Carlos Chang has taken down the 2021 World Series of Poker Event #41: $2,500 Freezeout for $364,589 after a 3.5-hour heads-up battle against Brady Osterman, . His maiden bracelet is the third for Taiwan and the second in 2021. The tournament attracted 896 players during the registration period which yielded a total prize pool of $1,993,600 with the biggest prize going to Chang in the end.
After reaching the final tables of the 2015 Little One for One Drop here in the Rio All-Suite Hotel and Casino, the Monster Stack of the 2015 World Series of Europe, and The Closer in 2019, Chang finally managed to grab that elusive title.
"I think this is my biggest cash, yes, this is my fourth final table. I told myself, this year if I make a final table, I will win the bracelet. And it happened! I am pretty excited. I was focused all day and yesterday."
Chang joins the ranks of Pete Chen who won an online bracelet earlier on WSOP.com and James Chen. "I don't know if I can count myself to the greats of Taiwan, I am a hobby player, I'm probably the better non-pro out there." he said with a smile. Pete Chen was actually on his rail together with John Reading who finished in fourth place in the Little One for One Drop back in 2015, one spot higher than Chang but captured a bracelet later on.
Chang and Osterman were joined by familiar names and faces like Adrien Delmas, Sergi Reixach, Arthur Conan, and Sung Joo Hyun on the final table today while Christopher Basile and Uri Reichenstein busted the night before to make it one of the most international final tables of the series up till now.
Event #41: $2,500 Freezeout Final Table Results
|2||Brady Osterman||United States||$225,333|
|6||Sung Joo Hyun||South Korea||$64,864|
|7||Gerald Cunniff||United States||$49,179|
|8||Quang Ngo||United States||$37,820|
|9||Christopher Basile||United States||$29,506|
From Eight Players to the Heads-Up Battle
Chang came into the final table with the chip lead and had a clear strategy: "At the beginning, I was trying to attack the middle and short stack. I lost a three-bet the first two hands, that got me down to 6 million, lost two flips, down to 2.8 million, the shortest and then I slowly came back. I got lucky when I hit the straight flush draw against the kings. I got lucky on Day 2 too, I started with 8.5 big blinds, won three flips in a row. The strategy I employed this time, just play one hand at a time. That's the key I suppose instead of trying to win immediately. When you know you're losing, it's time to give up, don't try to force any plays that might get you into trouble. If you're losing, just wait for the next hand. That's what I was trying to do, my goal was to win one hand at a time."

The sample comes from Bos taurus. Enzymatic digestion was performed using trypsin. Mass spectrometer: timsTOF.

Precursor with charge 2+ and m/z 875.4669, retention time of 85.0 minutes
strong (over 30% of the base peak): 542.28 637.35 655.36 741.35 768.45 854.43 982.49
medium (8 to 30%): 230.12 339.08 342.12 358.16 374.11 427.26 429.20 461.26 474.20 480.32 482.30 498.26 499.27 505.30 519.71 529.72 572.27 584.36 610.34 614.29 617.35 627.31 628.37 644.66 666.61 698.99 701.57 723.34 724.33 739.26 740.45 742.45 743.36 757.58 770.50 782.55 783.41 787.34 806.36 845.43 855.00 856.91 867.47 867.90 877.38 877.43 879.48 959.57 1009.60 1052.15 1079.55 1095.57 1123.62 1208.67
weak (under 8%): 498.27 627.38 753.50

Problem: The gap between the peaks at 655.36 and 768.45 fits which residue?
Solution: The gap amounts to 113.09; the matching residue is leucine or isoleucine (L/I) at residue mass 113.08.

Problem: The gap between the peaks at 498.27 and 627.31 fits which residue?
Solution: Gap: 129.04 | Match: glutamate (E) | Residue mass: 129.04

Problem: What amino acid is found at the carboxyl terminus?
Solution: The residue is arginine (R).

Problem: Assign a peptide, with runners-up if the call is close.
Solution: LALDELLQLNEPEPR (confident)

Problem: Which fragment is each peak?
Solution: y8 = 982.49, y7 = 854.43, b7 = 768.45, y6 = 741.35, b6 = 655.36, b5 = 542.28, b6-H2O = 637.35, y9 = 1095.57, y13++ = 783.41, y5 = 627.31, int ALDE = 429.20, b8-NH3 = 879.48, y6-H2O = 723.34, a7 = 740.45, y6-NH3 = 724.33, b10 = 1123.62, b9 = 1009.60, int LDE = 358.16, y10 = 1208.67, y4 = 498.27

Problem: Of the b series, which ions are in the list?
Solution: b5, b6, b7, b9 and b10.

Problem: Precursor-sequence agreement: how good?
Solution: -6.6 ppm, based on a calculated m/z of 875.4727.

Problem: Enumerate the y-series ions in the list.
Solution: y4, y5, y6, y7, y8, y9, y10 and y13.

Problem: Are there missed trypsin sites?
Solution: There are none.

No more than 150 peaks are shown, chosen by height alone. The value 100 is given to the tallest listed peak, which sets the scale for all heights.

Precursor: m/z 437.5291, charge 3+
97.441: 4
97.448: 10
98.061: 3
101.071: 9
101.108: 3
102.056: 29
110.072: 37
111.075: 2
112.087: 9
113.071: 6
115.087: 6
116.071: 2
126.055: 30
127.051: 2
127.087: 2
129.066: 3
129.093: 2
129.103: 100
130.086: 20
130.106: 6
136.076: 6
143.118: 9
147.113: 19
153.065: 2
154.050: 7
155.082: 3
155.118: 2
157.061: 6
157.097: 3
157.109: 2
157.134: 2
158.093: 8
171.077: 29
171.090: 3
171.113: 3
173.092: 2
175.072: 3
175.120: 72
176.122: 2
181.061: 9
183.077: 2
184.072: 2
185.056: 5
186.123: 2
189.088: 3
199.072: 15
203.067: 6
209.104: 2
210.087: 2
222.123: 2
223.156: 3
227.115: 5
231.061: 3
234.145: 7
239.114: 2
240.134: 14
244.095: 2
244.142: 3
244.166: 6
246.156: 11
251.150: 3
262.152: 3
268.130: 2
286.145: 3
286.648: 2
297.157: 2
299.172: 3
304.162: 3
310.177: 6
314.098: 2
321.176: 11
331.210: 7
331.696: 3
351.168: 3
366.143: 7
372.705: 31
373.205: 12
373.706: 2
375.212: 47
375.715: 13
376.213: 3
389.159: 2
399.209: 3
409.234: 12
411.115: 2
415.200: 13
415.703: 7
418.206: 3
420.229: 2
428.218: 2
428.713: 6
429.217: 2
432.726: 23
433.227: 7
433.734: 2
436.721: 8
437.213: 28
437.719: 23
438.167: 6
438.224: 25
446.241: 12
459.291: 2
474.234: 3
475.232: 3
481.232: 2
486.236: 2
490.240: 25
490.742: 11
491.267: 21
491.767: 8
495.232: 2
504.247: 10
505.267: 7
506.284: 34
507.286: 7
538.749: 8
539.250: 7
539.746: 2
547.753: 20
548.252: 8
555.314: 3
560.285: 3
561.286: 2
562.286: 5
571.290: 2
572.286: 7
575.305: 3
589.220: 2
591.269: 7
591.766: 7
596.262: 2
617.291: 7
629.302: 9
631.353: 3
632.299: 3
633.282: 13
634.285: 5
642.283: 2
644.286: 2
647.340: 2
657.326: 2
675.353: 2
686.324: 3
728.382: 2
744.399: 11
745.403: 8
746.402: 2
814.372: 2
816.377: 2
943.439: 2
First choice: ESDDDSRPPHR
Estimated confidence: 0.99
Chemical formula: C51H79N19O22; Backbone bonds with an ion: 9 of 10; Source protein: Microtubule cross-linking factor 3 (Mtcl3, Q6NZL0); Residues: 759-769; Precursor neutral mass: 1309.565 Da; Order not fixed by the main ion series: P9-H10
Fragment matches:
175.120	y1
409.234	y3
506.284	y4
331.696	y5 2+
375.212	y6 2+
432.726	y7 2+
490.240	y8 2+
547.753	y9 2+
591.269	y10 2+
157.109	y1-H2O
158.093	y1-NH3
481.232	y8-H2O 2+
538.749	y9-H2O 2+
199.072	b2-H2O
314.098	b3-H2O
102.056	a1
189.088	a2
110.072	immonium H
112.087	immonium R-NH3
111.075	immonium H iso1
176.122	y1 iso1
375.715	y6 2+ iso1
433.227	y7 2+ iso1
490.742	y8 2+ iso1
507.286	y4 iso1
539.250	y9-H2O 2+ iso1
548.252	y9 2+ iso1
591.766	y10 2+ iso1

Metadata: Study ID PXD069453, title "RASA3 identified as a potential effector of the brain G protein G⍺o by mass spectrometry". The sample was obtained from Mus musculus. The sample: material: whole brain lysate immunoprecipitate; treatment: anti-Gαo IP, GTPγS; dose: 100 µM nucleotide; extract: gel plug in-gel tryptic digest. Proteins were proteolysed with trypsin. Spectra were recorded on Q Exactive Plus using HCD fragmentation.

It would take almost two hours before Quang Ngo busted to Conan and another two before Gerald Cunniff fell to Reixach. Hyun was the only bracelet winner on the final table but fell to Conan too in sixth place. Just twenty minutes later, Conan ran his lower pocket pair of sevens into the nines of his fellow countryman Delmas.
Four-handed play lasted an hour before Reixach fell victim to Chang who had flopped a straight. Delmas had the biggest and loudest rail of all the players, singing songs from one side to the other but to no avail. Delmas had shoved on the flop with an overpair but Chang had flopped the flush and improved to a straight flush on the turn to get Delmas down to less than a big blind. Chang claimed those chips too to get to the heads-up stage of the tournament.
Hobby Player Wins the Heads-Up Battle
The heads-up battle was a long one with the chips going back and forth for a while.
"I had to pick out some spots. Brady was pretty aggressive and I wasn't getting any cards. He was taking a lot of chips from me. We flipped once with eights versus his ace-king. I doubled up, from there it went back and forth. And finally, the flush helped me. He called. I knew he calls a lot, so I figured out, I'll just go all-in, he'll call. And he really called, because he never folds actually." Chang said while laughing.
Despite many jeers from some of the guys from Osterman's rail, Chang got it done eventually when he doubled with the aforementioned rivered flush and then took the rest when he hit the straight on the final card of the final hand. Chang got up, shook Osterman's hand, and then walked over to Chen and Reading to celebrate. Chen and Chang are planning their bracelet ceremony together at some point during the Main Event when more of their friends have come over to Las Vegas.
This concludes the PokerNews coverage of another Freezeout tournament, but make sure to follow all the ongoing WSOP action on the live reporting hub.